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01/08/2019 |

The January Effect and Other Seasonal Stock Market Patterns

Market technicians use statistics to identify patterns and predict future price movements. While technical indicators are the most popular example of these statistics, technical analysts also examine prices on a longer timeframe to try and identify seasonal stock market patterns.

In this article, we will look at three popular seasonal stock market patterns, examine whether they are still accurate predictors, and discuss how to use them to your advantage when trading.

The January Effect

Sydney Wachtel coined the term January Effect in his 1942 paper, “Certain Observations on Seasonal Movements in Stock Prices”, where he found that small-cap stocks outperformed the market in the month of January between 1925 and 1942.

More recent studies have confirmed the effect when averaging performance into the 2000s. In The Incredible January Effect, Haugen and Lakonishok found that the market performed much better in the month of January than any other month between 1927 and 2001.

Chart showing returns by month of the year (1927 - 2001) with January being the highest at 3.9%.
Source: The Incredible January Effect

There are several possible reasons for the effect:

  1. Tax Loss Harvesting: Many investors sell their losing stock positions in December to realize the losses and offset their tax bill for the year. The downward pressure in December leads to potential discounts in January.
  2. Portfolio Rebalancing: Many investors rebalance their portfolio at the end of the year to maintain their target asset allocations. The downward pressure on outperforming stocks in December could also lead to January discounts.
  3. Holiday Bonuses: Many people receive bonuses from their employers during the holiday season and may invest that capital into the stock market in January. The increase in buying pressure could boost stocks in January.
  4. New Year Resolutions: Some people may resolve to invest in the stock market starting in the new year, which could create buying pressure in January.

These trends are most pronounced in small-cap stocks since mid- and large-cap stocks are generally more liquid and efficient in adjusting for any temporary fluctuations.

Critics argue that the January Effect is becoming less pronounced over time as algorithmic trading leads to a more efficient market. The effect may become so small that the transactional costs needed to exploit it could make the strategy unprofitable for retail traders and investors.

Sell in May & Go Away

Old English stock brokers coined the phrase, “Sell in May and go away, do not return until St. Leger’s Day” more than a century ago. Since then, the adage has been shortened to “Sell in May and go away” or may be referred to as “The Halloween Indicator” given its October endpoint.

In 2012, University of Miami professors Sandro Andrade and Vidhi Chhaochharia found that stock returns were ten percent higher between November and April compared to the period between May and October. The study encompassed 37 different markets across a 14-year timeframe, meaning that the tendency to underperform in the summer may be a global phenomenon.

Bloomberg analysts found similar trends when analyzing monthly returns for the S&P 500 between 1988 and 2011:

Chart showing monthly returns for the S&P 500 (1988 - 2011).
Source: Bloomberg

The most common reason given for underperformance during the summer months is the lack of liquidity compared to winter months. Many traders and investors go on vacation in the summer, which limits buying (and selling). When they return, they may be more eager to deploy capital into the market.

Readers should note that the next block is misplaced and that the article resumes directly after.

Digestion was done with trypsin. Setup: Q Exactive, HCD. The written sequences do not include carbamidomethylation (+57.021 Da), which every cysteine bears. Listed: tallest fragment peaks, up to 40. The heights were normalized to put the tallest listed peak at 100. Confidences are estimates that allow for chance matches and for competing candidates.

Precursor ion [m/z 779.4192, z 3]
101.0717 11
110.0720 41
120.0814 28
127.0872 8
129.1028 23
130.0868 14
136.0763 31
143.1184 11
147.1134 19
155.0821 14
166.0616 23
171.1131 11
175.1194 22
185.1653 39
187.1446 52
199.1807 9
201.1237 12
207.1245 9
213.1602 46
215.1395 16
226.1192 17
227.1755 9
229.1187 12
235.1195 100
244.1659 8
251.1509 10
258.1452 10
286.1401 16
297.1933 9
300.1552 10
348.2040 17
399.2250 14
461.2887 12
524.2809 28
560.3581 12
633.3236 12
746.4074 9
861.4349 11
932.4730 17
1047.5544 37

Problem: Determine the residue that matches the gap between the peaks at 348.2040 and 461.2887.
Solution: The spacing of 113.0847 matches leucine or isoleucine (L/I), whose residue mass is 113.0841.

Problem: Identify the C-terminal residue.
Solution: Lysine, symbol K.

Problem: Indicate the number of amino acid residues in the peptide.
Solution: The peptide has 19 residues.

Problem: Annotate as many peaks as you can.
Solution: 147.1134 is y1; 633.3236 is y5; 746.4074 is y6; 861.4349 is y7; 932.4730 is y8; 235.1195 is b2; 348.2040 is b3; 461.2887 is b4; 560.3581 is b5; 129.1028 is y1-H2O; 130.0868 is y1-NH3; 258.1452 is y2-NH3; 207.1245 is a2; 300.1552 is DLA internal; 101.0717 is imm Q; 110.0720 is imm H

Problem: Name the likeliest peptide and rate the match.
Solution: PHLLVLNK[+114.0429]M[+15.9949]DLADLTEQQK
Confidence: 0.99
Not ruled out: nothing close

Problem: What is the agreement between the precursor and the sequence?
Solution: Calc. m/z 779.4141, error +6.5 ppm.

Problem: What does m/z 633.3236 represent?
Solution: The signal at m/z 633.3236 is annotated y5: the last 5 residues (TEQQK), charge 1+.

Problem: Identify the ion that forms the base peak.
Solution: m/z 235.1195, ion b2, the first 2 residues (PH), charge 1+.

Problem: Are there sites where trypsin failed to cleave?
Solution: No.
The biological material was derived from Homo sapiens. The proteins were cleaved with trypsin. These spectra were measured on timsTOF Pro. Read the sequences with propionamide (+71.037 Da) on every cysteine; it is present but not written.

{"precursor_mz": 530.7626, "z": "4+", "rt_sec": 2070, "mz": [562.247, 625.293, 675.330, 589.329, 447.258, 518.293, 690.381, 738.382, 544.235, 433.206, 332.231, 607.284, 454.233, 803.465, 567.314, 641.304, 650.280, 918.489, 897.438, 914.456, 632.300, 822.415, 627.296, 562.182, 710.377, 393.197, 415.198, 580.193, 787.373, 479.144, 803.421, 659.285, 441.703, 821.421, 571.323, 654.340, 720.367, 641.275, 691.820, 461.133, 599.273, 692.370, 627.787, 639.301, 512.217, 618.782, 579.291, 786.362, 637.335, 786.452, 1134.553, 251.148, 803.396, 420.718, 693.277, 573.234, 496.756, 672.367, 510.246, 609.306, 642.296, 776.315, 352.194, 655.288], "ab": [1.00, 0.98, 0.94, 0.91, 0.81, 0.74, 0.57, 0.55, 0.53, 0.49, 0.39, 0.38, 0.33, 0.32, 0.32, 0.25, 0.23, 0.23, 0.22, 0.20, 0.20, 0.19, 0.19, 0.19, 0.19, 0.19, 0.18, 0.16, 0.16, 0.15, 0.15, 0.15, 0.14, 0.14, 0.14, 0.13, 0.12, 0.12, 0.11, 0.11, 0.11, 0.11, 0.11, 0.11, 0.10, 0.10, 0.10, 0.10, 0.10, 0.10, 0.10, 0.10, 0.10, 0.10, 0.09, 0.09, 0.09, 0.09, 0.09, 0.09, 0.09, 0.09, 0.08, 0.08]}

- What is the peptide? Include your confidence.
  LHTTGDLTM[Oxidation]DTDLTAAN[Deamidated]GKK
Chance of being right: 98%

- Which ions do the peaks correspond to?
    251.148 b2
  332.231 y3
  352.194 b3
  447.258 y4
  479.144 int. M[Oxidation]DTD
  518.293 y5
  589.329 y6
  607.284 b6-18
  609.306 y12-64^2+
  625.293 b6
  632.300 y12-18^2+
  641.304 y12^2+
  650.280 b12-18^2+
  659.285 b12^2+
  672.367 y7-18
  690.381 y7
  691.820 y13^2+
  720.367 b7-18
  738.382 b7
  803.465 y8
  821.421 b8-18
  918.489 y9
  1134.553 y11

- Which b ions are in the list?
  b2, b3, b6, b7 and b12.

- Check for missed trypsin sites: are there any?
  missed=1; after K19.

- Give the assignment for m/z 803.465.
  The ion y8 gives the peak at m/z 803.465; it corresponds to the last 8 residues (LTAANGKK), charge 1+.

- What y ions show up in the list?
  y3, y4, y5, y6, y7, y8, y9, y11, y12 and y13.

Critics argue that studies on this effect use small sample sizes and small-time variations in expected stock market returns, which makes it an unreliable predictor of future stock market prices.

Santa Claus Rally

The Santa Claus Rally refers to the tendency of stock prices to increase between Christmas (December 25) and New Year’s Day (January 1). According to The Stock Traders Almanac, the effect yielded positive returns in 34 of 45 holiday seasons between 1969 and 2017.

There are several potential reasons for the effect:

  1. General Optimism: Most people are happier during the holiday period, which makes them more likely to take a bullish stance on the market. In addition, they may be eager to deploy their holiday bonuses in the market before they go back to work.
  2. Wall Street Vacations: Many institutional traders and investors go on vacation during the holiday period, which means that retail trading tends to dominate performance. Retail traders may be more bullish and less rational during this period.

Critics argue that the effect isn’t always consistent, and if a rally doesn’t occur, it could be the sign of a bear market.

Using the Effects

Long-term investors (such as retirement investors) don’t benefit very much from these effects because they are forced to pay short-term capital gains tax on any realized profits. The cost of these taxes and other transactional costs can offset a large part of the potential gains from moving in and out of the market.

On the other hand, short-term traders can benefit from these trends because they are already paying short-term taxes. Short-term traders often maintain a bullish bias during the Santa Claus Rally period and into the January Effect period, while taking a bearish bias during the summer months.

The Bottom Line

There’s little doubt that seasonal stock market patterns have existed throughout history, but past performance is no guarantee of future performance. The rise of algorithmic trading has made markets more efficient and many of these effects may already be priced into the market.

That said, short-term traders may want to use these seasonal stock market trends to help guide their trading by taking a bullish or bearish bias.